Dr Glatter: What is the overall plan to promote the development of new antibiotics, vaccines, and nontraditional therapeutics? Can you give us some examples?
Dr Frieden: There are lots of things underway that are exciting. We've got some new vaccines that are being rolled out or investigated. An infection that doesn't happen is one that's not going to be resistant. Vaccines are a great tool.
We've got some of the enteric therapies for C diff which may use nonantibiotic means to reconstitute the microbiome. That's an exciting development.
There are some new antibiotics that are in process and may be available in a few years. Fundamentally, if we don't take better care of the antibiotics we have today, if we aren't better stewards of them, we may lose these antibiotics and the next ones that come along.
Dr Glatter: Do you think that [education] is beginning in medical school curricula? Do you think that's something that's being done right now or needs to be done?
Dr Frieden: We need to emphasize at all levels of medical training for doctors, for nurse practitioners, for physician assistants, and for patients that antibiotics have risks and benefits and they should only be used when the benefits are likely to outweigh the risks.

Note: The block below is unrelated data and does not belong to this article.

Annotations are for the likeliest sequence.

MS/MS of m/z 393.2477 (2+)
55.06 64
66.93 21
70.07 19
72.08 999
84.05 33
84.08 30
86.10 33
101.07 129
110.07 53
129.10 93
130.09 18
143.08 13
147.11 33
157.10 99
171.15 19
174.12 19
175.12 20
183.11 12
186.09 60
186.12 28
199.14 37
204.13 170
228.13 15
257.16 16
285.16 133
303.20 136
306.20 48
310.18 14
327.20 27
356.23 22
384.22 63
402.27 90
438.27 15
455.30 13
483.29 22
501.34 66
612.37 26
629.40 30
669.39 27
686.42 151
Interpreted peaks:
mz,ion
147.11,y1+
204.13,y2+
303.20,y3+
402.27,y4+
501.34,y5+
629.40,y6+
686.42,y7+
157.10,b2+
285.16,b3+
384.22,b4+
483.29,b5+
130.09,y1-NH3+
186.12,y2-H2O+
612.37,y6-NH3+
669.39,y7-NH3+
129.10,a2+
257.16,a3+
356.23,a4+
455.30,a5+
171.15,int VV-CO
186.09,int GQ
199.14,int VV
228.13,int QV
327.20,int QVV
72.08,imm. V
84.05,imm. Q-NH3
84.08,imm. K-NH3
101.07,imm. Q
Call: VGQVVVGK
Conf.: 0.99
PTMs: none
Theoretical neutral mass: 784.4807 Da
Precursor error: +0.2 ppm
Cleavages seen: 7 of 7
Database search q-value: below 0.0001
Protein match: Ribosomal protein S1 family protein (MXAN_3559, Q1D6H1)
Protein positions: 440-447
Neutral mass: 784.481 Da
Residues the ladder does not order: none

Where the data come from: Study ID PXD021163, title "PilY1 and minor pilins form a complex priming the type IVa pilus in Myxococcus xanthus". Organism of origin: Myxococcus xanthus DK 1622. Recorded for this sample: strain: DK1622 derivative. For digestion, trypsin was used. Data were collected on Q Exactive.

Dr Glatter: Back to the issue of patient demand. What provisions are there in general for consumer education about antibiotic stewardship?
Dr Frieden: We're providing more and more information on our website. We're working with hospitals around the United States so that they can track the use in their community, and with health departments so that they can get a better view of what's occurring. We worked with one of the companies that looks at data on antibiotic use around the country and we found striking variability. You're three times as likely to get an antibiotic in some states as you are in other states. The folks in those states with fewer antibiotic prescriptions aren't dropping dead from infections.
Dr Glatter: Do you feel that there will be monitoring of physicians and all medical professionals on what they're writing, and that this will be monitored and reported back on some data form? That is another concern that physicians have.
Dr Frieden: I think the best way to do this is for hospitals to look at all of the physicians and clinicians who are on staff and to compare their prescribing patterns. Not to report it to the state or the federal government, but to agree, as an institution, what should be their policies and then to determine whether those policies are being followed.
Dr Glatter: Thank you, Dr Frieden, for your time today.
Dr Frieden: Great to be with you.